Chapter 1.

The cause, then, of the greatness of the Roman empire is neither fortuitous nor fatal, according to the judgment or opinion of those who call those things fortuitous which either have no causes, or such causes as do not proceed from some intelligible order, and those things fatal which happen independently of the will of God and man, by the necessity of a certain order. In a word, human kingdoms are established by divine providence. And if any one attributes their existence to fate, because he calls the will or the power of God itself by the name of fate, let him keep his opinion, but correct his language. For why does he not say at first what he will say afterwards, when some one shall put the question to him, What he means by fate? For when men hear that word, according to the ordinary use of the language, they simply understand by it the virtue of that particular position of the stars which may exist at the time when any one is born or conceived, which some separate altogether from the will of God, while others affirm that this also is dependent on that will. But those who are of opinion that, apart from the will of God, the stars determine what we shall do, or what good things we shall possess, or what evils we shall suffer, must be refused a hearing by all, not only by those who hold the true religion, but by those who wish to be the worshippers of any gods whatsoever, even false gods.

Chapter 9.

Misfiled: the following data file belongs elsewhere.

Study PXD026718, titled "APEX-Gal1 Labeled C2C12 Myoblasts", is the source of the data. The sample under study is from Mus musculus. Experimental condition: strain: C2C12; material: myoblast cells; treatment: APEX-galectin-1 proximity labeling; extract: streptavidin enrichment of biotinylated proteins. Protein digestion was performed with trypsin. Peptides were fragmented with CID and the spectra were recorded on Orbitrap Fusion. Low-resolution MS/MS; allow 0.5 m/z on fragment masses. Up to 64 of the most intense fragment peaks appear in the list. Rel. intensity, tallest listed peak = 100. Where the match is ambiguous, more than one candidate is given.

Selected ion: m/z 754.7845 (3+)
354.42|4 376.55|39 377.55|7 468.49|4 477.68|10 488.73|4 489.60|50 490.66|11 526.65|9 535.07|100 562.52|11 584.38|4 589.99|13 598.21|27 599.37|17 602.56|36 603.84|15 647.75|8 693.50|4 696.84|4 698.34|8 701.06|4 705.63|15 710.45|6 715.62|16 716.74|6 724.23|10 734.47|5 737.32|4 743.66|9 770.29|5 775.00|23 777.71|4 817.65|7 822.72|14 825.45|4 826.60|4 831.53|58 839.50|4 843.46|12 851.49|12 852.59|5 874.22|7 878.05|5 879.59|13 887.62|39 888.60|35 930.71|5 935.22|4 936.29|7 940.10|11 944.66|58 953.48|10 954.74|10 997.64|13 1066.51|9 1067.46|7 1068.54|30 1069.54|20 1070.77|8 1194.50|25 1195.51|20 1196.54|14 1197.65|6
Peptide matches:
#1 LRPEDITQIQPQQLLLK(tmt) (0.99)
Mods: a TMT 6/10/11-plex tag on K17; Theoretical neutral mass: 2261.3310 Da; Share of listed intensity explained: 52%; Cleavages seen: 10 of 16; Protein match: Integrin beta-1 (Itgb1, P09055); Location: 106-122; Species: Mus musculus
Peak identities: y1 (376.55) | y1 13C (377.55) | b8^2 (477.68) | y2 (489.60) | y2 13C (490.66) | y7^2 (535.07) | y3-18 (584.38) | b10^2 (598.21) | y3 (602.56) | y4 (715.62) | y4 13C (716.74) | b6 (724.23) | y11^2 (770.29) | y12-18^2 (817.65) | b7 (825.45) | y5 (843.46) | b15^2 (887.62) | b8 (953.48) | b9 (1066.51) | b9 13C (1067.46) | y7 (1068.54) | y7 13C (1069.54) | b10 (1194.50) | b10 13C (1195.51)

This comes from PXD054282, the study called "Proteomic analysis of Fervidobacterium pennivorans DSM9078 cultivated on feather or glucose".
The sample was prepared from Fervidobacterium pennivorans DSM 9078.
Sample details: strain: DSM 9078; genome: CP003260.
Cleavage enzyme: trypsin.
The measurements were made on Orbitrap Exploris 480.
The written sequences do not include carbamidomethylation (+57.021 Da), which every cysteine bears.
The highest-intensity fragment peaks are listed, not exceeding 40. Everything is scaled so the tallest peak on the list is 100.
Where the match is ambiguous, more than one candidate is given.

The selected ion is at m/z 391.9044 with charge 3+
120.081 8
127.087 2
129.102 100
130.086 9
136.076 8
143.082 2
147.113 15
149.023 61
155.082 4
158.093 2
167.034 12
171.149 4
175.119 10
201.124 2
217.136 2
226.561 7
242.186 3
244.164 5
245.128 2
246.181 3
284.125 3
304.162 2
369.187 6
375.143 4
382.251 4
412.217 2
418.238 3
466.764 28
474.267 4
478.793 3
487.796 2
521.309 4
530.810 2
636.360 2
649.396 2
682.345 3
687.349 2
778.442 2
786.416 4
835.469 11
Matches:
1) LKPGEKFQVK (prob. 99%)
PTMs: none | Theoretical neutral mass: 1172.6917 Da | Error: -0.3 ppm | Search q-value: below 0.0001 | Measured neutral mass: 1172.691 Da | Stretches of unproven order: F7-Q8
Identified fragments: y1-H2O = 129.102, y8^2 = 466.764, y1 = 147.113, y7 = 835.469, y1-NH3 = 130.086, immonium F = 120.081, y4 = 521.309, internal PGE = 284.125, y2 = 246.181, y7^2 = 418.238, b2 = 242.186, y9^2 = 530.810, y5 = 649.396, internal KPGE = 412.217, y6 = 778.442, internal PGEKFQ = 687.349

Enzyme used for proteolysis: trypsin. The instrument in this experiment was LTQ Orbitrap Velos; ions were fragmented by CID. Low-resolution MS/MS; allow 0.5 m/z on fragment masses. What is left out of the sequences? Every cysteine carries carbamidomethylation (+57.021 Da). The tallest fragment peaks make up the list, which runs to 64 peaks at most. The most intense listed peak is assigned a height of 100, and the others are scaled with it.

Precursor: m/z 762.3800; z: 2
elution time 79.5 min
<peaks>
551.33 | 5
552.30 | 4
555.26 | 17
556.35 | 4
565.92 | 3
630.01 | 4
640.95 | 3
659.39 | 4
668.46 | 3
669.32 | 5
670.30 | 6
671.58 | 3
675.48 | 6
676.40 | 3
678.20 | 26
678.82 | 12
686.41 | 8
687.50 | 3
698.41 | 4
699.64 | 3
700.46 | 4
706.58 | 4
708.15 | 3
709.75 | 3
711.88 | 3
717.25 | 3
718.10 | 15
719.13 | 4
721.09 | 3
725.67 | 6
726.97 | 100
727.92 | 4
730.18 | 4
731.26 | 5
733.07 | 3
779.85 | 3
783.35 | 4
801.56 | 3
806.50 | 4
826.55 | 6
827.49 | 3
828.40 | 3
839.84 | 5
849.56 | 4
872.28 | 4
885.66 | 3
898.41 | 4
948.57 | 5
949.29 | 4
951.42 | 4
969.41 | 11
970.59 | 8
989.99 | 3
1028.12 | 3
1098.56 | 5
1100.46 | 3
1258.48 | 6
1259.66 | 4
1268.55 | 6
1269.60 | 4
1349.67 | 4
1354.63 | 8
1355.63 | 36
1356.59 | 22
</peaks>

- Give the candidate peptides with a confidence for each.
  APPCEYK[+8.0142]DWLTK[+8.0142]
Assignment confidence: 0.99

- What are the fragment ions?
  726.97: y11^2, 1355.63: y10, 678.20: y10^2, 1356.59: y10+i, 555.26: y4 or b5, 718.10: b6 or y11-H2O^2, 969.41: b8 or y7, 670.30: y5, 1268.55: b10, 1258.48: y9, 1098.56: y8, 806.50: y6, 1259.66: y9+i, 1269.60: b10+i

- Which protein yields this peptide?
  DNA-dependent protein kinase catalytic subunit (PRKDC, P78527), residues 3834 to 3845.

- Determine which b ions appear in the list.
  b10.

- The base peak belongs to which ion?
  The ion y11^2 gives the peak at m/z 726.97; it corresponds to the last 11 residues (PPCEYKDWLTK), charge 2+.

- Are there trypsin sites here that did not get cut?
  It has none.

Now, against the sacrilegious and impious darings of reason, we assert both that God knows all things before they come to pass, and that we do by our free will whatsoever we know and feel to be done by us only because we will it. But that all things come to pass by fate, we do not say; nay we affirm that nothing comes to pass by fate; for we demonstrate that the name of fate, as it is wont to be used by those who speak of fate, meaning thereby the position of the stars at the time of each one's conception or birth, is an unmeaning word, for astrology itself is a delusion. But an order of causes in which the highest efficiency is attributed to the will of God, we neither deny nor do we designate it by the name of fate, unless, perhaps, we may understand fate to mean that which is spoken, deriving it from fari, to speak; for we cannot deny that it is written in the sacred Scriptures, "God has spoken once; these two things have I heard, that power belongs unto God. Also unto You, O God, belongs mercy: for You will render unto every man according to his works." Now the expression, "Once has He spoken," is to be understood as meaning " immovably," that is, unchangeably has He spoken, inasmuch as He knows unchangeably all things which shall be, and all things which He will do.